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What Do You Call The 'Anniversary' Of A Disaster?

Delphine Lee

There's no shortage of terrible things to think about. Our history — everyone's history — is full of them. This July marked 100 years since the start of the Red Summer of 1919, where race riots broke out in cities all over the United States. September will mark two years since Hurricane Maria devastated much of Puerto Rico. Eighteen years since the Sept. 11 attacks. Eighty years since the start of World War II.

And this month — August — marks 400 years since the first enslaved Africans were brought to what would become the United States. It's a moment that many are trying to reckon with right now. But what do we call it?

Some people have been using the term "commemoration." But commemorate sometimes has a positive connotation — it's often used interchangeably with "celebrate" or "honor." (We've even noticed "celebration" used on occasion.)

Robert Vinson, a professor of history and Africana studies, says he also hears the word "anniversary" thrown around a lot — "like it's a wedding anniversary. Like it's something celebratory. And I push back on that."

Vinson teaches at the College of William & Mary — a university that's a few miles down the road from Jamestown, Va., where almost 30 Angolans were first enslaved in a British colony. He has spent a lot of time thinking and talking about the legacy of that landing.

For Vinson, a word like "remembrance" is the best fit to describe how people are looking back, "because remembrance reflects a more solemn and reflective stance." He says it carves out a time and space to reflect on our ancestors and forebears in a serious way: "What must have that experience been like? What must they have suffered to make a way out of no way? How did they survive?"

Variations of "memorialization" can also be fitting, Vinson says, especially when it comes to a physical space. "When I go to places like, let's say, Thomas Jefferson's Monticello, to me that's a memorial to the enslaved," he says. "They flattened that mountain, they took those bricks up the mountain, they made those bricks, they built that house, they kept everything running."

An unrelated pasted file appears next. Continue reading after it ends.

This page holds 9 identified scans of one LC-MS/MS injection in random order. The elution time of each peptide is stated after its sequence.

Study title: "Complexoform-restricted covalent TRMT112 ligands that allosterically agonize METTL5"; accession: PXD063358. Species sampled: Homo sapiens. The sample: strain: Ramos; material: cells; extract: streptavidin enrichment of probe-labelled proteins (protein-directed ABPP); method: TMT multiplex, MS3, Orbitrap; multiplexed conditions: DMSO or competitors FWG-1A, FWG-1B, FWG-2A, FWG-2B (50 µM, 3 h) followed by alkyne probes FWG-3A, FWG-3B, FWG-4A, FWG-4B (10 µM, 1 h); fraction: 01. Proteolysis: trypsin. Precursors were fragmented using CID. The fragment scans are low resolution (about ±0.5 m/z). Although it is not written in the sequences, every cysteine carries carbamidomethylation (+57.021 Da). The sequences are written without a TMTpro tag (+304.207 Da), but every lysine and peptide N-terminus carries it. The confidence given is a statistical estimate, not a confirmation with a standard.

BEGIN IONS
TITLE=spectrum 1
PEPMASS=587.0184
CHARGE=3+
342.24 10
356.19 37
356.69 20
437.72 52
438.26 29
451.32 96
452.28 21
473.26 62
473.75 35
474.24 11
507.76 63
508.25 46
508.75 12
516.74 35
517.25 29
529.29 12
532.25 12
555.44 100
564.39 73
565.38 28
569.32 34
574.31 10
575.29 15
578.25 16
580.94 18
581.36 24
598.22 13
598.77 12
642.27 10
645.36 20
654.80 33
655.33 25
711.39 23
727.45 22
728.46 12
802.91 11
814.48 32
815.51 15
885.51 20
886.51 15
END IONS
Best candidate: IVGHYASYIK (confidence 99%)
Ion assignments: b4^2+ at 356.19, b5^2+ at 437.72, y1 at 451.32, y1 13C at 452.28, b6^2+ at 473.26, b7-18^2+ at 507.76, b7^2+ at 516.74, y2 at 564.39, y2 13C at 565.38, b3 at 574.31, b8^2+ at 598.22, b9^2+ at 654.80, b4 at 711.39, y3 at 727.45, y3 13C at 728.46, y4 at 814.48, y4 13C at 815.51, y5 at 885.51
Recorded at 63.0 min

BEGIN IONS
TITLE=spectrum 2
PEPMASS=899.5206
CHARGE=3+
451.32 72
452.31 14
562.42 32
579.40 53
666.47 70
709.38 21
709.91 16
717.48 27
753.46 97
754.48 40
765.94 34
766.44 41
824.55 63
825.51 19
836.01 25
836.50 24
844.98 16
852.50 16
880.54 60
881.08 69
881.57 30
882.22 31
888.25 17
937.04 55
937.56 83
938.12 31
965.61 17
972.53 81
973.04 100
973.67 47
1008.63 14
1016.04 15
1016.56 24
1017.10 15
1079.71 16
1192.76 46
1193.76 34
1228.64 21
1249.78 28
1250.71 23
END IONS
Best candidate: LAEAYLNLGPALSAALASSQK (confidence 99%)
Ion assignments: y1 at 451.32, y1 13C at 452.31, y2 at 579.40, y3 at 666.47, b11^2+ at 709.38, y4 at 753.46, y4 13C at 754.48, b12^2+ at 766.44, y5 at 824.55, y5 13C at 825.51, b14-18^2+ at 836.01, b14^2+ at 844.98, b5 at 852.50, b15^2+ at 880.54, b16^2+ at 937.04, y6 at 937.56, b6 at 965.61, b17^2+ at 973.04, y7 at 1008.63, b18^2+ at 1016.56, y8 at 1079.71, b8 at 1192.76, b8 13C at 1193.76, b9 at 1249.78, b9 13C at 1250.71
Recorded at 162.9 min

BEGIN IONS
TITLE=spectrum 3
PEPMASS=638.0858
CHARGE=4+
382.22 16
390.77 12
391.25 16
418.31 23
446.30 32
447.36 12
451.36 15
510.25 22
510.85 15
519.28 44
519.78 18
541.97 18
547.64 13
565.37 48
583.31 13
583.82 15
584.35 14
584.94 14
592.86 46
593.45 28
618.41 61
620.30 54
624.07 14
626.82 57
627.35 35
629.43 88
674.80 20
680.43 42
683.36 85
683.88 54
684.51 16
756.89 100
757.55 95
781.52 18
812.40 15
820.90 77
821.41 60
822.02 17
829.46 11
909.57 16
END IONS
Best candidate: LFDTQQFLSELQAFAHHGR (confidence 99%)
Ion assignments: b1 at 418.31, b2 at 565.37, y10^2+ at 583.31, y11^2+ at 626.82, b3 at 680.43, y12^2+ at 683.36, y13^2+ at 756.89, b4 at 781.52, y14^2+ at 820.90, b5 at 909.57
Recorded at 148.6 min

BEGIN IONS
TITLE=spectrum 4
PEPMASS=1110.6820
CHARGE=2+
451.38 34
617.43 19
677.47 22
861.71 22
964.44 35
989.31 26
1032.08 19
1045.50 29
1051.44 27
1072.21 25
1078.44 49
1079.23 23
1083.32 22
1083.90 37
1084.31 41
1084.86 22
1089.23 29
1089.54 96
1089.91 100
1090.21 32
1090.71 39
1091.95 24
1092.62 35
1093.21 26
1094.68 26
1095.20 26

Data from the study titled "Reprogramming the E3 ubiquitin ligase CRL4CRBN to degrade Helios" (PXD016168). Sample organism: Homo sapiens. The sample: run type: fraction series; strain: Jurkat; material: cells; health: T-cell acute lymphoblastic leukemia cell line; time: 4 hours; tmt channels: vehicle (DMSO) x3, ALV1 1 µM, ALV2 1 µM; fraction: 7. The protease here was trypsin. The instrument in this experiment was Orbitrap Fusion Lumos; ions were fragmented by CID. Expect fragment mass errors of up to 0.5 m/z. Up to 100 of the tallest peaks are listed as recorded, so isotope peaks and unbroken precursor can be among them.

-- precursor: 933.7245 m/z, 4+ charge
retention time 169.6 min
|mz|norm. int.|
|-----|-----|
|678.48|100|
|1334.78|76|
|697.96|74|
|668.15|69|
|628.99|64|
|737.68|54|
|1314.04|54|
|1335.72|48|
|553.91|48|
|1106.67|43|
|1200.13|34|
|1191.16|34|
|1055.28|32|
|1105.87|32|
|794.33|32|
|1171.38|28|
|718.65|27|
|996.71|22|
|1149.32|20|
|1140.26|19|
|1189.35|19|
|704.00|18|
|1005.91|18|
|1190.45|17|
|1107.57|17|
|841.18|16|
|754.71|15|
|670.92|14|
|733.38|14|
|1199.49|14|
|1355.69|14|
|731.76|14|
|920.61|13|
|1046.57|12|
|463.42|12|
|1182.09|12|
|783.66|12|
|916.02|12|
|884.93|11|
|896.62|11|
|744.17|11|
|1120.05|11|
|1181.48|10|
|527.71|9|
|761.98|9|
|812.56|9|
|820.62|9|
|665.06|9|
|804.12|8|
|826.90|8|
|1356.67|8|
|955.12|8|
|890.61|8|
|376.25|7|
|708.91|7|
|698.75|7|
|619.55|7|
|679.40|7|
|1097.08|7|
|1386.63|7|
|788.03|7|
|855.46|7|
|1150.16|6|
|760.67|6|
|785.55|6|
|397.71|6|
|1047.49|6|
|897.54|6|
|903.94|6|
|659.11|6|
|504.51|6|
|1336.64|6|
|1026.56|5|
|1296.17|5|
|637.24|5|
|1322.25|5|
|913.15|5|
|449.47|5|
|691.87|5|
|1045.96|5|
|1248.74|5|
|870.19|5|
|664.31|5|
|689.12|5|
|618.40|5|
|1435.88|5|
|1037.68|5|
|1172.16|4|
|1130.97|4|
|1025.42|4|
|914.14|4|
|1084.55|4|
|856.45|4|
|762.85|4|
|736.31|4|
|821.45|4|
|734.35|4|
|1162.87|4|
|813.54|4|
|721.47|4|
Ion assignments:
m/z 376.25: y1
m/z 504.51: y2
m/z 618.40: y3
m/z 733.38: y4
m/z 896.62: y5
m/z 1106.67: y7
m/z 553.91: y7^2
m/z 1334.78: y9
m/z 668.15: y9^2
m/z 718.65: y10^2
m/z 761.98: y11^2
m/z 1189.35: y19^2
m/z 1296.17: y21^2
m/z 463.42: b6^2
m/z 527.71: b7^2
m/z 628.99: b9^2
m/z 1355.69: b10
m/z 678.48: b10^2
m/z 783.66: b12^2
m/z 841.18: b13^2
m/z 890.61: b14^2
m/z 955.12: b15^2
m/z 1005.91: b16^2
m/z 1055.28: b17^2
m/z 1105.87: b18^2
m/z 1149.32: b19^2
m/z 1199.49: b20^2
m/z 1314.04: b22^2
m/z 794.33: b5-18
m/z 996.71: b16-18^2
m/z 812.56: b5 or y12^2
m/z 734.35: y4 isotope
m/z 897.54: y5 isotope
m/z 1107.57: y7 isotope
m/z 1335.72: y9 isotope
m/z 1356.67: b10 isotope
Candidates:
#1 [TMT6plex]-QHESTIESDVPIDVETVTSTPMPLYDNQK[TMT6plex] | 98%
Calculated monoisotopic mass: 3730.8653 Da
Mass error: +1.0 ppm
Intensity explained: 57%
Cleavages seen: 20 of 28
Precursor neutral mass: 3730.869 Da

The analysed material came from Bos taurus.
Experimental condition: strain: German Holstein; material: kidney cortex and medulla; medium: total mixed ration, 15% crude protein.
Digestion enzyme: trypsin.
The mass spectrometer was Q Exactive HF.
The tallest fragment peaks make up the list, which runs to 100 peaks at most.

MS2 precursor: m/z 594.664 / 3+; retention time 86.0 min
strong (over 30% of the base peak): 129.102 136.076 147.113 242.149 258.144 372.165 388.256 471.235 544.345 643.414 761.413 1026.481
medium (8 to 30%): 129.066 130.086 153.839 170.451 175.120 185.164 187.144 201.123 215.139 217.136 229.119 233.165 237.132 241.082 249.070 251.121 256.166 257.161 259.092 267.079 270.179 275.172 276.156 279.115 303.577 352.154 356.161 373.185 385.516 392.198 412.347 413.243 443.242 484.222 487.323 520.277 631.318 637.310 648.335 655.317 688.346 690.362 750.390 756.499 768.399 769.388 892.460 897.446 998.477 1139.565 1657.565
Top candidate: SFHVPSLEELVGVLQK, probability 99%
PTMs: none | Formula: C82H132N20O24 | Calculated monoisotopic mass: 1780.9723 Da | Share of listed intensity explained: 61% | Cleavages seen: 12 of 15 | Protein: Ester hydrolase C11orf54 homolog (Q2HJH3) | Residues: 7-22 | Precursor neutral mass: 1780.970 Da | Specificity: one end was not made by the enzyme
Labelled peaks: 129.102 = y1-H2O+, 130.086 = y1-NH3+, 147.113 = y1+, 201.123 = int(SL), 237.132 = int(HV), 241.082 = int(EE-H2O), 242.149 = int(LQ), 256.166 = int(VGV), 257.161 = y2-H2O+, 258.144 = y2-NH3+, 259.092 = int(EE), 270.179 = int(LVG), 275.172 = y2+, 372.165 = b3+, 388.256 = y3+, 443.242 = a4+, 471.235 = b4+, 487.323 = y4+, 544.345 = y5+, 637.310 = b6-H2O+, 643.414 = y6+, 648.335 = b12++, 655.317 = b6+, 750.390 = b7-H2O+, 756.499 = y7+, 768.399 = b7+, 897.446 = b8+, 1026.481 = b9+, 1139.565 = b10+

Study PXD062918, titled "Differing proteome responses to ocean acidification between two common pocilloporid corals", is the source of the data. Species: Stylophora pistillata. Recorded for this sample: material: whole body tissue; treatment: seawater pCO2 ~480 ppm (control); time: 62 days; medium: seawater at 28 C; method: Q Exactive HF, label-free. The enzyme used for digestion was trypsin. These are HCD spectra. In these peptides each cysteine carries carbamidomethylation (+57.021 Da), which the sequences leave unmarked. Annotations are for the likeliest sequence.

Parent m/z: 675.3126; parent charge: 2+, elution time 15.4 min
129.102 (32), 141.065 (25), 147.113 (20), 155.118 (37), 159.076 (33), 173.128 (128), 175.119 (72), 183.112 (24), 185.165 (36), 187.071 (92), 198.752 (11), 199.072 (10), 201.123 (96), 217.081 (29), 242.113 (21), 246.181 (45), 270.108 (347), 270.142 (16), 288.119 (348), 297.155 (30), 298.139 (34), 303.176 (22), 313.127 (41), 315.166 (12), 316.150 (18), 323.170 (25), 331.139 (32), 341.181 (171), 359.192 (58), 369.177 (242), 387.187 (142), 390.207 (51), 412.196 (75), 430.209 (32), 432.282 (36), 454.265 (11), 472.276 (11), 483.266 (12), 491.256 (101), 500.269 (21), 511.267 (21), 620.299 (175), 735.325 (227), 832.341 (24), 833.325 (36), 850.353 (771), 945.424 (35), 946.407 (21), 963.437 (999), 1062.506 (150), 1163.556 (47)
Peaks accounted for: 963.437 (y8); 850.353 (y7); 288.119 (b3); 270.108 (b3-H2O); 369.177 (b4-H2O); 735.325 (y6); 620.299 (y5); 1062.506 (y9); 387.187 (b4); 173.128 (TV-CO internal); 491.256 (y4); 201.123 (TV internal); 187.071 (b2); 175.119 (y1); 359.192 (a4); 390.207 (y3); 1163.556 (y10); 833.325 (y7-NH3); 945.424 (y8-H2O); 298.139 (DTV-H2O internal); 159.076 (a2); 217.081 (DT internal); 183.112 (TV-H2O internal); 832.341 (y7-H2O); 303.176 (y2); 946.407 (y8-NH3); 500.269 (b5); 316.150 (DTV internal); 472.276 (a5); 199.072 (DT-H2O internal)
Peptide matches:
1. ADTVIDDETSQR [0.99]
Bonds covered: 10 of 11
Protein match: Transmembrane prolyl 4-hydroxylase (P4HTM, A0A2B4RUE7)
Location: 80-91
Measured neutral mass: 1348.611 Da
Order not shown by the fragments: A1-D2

Whatever words we choose, the practice of keeping certain histories alive — remembering — is one of the ways communities decide what is important. And doing that is no simple thing. It came up two years ago when debates were raging about what to do about Confederate monuments and what exactly they were commemorating.

During that time in 2017, Jennifer Allen, a history professor at Yale University, talked to Code Switch about the power of memory:

"Memory is not just the things that we recall on a moment-to-moment basis. Memory is something that also means something in the world. What we decide is important to remember is something that is collectively determined, and the politics, the negotiation, the conversation by which we determine what matters and what doesn't."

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Leah Donnella is an editor on NPR's Code Switch team, where she helps produce and edit for the Code Switch podcast, blog, and newsletter. She created the "Ask Code Switch" series, where members of the team respond to listener questions about how race, identity, and culture come up in everyday life.